The justices of the Indiana Supreme Court will consider the fate of the state’s death penalty protocol when it hears arguments this week in a case challenging the legality of how the protocol was enacted.
The high court will hold oral arguments in the case of Roy Ward v. Robert Carter, Jr., et al., 46S03-1709-PL-00569, on Thursday after unanimously granting transfer to the challenge to Indiana’s death penalty protocol last month. The arguments come after the Indiana Court of Appeals determined the Indiana Department of Correction’s failure to enact new lethal-injection protocols under the Administrative Rules and Procedure Act, subject to public comment, made the death penalty protocol adopted in May 2014 “void and without effect.”
That protocol included a three-drug cocktail that has not yet been used in any state or federal execution. But before the Court of Appeals’ ruling, that cocktail was meant to be used in a lethal injection that would carry about Roy Ward’s death sentence. Ward was sentenced in 2007 after he was convicted in the 2001 rape and murder of 15-year-old Stacy Payne in Spencer County. He is one of 12 people on death row in Indiana.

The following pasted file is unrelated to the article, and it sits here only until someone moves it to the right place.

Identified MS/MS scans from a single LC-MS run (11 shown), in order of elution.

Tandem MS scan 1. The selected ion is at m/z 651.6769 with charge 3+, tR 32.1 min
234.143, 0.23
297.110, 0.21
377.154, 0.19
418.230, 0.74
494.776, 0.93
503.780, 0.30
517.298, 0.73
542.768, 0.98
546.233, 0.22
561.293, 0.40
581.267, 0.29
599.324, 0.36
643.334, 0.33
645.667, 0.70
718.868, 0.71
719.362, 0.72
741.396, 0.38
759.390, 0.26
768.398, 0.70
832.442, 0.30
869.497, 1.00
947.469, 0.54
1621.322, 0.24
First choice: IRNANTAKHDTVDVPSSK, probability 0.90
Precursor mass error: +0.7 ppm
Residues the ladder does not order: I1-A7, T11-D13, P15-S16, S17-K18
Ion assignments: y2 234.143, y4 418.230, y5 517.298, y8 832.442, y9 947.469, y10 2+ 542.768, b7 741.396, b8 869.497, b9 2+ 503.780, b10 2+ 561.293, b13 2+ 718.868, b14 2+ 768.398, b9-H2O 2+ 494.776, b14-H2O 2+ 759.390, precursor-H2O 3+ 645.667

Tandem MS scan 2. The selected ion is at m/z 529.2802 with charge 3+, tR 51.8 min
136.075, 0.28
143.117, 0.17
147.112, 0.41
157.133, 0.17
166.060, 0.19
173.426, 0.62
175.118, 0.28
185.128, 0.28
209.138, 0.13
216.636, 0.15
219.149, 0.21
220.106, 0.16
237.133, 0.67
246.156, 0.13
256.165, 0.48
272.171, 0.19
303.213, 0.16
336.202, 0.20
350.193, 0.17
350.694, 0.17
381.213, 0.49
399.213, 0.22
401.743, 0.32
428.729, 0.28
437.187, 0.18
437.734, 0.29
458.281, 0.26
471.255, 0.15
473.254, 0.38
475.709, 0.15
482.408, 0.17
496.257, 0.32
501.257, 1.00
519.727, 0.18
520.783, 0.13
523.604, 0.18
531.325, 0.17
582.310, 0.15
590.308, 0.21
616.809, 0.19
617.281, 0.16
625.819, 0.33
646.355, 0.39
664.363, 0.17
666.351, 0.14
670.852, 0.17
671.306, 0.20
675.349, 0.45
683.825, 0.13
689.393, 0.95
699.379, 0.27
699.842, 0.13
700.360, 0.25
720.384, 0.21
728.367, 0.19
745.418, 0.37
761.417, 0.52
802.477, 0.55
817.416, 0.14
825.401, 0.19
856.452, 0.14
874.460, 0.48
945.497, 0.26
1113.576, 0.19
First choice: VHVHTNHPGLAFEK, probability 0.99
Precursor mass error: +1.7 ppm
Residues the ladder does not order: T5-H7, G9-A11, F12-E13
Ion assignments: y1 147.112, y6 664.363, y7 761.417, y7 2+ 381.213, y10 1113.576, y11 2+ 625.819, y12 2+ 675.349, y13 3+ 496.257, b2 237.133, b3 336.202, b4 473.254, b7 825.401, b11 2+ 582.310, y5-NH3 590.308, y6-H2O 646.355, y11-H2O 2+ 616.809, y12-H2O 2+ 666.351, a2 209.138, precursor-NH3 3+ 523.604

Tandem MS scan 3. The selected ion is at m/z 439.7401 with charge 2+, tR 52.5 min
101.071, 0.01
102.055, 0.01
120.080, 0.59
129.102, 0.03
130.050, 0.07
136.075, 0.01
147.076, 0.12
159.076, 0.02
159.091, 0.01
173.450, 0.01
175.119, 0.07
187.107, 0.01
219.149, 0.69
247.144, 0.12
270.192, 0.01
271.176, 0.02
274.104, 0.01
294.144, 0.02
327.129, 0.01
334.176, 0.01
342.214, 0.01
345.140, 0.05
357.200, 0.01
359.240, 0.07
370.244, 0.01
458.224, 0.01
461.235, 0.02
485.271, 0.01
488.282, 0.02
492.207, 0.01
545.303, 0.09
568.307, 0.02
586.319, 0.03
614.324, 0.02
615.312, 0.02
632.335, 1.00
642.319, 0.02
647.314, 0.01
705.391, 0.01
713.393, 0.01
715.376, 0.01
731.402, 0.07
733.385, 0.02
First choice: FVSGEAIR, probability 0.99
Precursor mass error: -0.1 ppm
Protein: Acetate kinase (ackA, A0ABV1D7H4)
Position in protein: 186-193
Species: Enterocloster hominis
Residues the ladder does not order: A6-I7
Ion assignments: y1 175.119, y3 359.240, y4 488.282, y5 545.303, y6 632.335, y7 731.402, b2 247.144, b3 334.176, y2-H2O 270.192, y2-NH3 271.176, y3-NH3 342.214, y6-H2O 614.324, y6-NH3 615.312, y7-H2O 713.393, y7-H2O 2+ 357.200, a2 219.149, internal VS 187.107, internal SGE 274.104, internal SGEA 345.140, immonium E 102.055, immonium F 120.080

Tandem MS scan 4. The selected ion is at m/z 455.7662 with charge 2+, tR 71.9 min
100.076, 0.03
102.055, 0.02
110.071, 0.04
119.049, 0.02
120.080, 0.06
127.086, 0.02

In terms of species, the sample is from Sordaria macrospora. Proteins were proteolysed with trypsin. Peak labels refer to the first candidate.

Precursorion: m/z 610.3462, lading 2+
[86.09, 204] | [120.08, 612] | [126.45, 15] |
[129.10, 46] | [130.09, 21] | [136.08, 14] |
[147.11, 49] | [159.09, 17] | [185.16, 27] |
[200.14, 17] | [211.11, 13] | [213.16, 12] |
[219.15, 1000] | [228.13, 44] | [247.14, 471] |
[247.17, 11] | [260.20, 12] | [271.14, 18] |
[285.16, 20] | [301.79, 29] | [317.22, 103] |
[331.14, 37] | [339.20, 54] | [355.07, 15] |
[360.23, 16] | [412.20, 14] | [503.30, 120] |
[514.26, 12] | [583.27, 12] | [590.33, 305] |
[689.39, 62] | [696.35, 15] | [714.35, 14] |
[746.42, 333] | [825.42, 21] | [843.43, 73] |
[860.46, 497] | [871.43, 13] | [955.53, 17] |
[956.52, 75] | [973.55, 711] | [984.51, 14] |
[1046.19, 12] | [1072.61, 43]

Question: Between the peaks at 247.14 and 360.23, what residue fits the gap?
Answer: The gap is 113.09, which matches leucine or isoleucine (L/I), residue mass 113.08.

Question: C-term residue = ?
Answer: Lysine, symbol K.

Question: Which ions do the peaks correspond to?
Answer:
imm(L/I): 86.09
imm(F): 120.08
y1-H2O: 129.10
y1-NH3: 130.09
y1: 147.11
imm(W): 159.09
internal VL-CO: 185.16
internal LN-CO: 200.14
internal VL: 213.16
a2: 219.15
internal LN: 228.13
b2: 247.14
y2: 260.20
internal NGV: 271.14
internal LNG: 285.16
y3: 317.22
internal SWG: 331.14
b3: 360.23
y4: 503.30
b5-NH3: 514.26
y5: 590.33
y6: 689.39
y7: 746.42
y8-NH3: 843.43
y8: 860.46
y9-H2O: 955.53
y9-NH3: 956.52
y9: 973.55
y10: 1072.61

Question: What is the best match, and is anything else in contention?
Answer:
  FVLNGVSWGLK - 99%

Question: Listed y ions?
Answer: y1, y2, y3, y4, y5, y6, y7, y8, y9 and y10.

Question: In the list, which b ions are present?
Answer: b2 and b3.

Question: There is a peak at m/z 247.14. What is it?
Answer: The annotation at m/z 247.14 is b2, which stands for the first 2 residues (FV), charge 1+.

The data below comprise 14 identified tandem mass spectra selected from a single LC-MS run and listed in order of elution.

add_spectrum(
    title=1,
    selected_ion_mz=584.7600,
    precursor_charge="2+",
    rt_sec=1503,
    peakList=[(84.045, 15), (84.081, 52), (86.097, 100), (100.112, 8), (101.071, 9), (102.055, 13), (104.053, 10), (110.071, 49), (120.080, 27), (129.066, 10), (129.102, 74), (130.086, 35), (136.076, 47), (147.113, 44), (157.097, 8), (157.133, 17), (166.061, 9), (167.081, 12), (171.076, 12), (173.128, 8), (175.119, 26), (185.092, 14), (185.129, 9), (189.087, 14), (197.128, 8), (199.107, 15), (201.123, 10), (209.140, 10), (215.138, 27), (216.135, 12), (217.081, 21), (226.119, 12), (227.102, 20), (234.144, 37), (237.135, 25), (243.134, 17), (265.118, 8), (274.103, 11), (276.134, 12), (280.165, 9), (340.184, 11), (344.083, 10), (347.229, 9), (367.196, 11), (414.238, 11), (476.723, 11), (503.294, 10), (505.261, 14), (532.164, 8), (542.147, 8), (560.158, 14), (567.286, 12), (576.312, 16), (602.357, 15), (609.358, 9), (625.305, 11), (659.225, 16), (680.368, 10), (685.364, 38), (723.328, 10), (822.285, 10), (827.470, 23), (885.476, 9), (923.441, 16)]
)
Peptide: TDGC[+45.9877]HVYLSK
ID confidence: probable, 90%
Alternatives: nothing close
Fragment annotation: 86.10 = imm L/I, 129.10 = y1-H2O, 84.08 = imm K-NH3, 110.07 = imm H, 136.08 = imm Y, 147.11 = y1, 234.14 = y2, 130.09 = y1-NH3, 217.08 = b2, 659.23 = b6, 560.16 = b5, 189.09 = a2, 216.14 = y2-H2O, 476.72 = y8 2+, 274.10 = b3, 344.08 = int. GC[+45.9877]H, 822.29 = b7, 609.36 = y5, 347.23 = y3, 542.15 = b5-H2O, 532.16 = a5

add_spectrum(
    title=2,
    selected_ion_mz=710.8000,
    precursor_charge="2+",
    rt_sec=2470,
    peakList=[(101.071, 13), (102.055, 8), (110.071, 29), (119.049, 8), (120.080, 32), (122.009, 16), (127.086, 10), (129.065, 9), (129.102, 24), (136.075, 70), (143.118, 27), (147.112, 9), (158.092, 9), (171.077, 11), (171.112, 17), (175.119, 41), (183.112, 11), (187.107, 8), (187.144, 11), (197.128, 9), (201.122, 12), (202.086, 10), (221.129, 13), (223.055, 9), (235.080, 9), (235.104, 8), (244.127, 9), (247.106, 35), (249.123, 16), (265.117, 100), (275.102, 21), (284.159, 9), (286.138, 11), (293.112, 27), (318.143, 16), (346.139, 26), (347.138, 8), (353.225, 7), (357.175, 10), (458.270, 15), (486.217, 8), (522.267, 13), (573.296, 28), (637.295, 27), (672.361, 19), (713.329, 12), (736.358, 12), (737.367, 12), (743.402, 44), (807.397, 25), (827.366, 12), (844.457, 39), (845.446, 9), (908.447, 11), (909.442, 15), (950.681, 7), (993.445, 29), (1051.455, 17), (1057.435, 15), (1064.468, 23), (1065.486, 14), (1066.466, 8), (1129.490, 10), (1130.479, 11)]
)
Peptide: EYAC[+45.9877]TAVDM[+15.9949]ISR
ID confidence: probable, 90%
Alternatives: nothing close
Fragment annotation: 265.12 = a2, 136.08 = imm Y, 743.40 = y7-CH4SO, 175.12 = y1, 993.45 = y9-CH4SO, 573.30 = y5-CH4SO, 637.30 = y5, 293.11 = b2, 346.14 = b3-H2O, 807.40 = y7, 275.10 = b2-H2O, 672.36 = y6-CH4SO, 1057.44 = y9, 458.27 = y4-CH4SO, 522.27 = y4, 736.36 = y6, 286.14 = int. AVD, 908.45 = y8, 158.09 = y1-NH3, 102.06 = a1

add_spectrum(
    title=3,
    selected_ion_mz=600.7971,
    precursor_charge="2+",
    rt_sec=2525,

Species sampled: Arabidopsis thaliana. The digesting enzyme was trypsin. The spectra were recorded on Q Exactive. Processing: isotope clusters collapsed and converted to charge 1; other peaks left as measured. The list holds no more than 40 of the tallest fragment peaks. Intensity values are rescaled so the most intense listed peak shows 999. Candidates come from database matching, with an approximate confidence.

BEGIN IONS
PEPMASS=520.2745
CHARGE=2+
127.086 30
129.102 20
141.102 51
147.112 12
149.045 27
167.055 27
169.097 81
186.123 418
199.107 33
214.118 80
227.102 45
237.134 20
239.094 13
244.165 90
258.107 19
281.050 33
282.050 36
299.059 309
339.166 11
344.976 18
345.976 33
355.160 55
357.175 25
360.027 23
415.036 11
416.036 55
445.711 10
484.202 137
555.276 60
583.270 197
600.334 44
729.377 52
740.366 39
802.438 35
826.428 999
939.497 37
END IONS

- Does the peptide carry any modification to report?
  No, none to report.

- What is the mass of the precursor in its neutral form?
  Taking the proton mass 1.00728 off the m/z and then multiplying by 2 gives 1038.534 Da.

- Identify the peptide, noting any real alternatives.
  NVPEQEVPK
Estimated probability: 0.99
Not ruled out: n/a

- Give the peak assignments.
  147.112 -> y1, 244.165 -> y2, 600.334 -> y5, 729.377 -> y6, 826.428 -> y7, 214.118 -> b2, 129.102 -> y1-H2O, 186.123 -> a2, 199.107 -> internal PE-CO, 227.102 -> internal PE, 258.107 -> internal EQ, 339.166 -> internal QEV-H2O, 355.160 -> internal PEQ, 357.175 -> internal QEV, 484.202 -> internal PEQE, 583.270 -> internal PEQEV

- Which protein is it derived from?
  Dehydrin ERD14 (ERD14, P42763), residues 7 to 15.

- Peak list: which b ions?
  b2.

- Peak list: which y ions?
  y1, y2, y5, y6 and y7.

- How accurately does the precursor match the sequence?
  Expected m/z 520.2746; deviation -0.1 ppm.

In the aftermath of the Court of Appeals’ opinion, legal experts said the decision left the future of the death penalty in Indiana in limbo. Oral arguments will begin at 9:45 a.m. Thursday in the Indiana Supreme Court courtroom.
Prior to the Ward oral arguments, the justices will hear arguments on petition to transfer in the case of Peter Dvorak v. State of Indiana, 53A01-1604-CR-00923, at 9 a.m. In that case, Peter Dvorak was charged with felony offer or sale of an unregistered security and acting as an unregistered agent. He moved to dismiss the charges on the basis that they were barred by the statute of limitations.
The Monroe Circuit Court disagreed and denied the motion to dismiss, but the Indiana Court of Appeals reversed in May, finding the five-year statute of limitations had expired because he committed his offenses in 2007, but was not charged until 2015.
The state has petitioned the Supreme Court to accept jurisdiction over the case.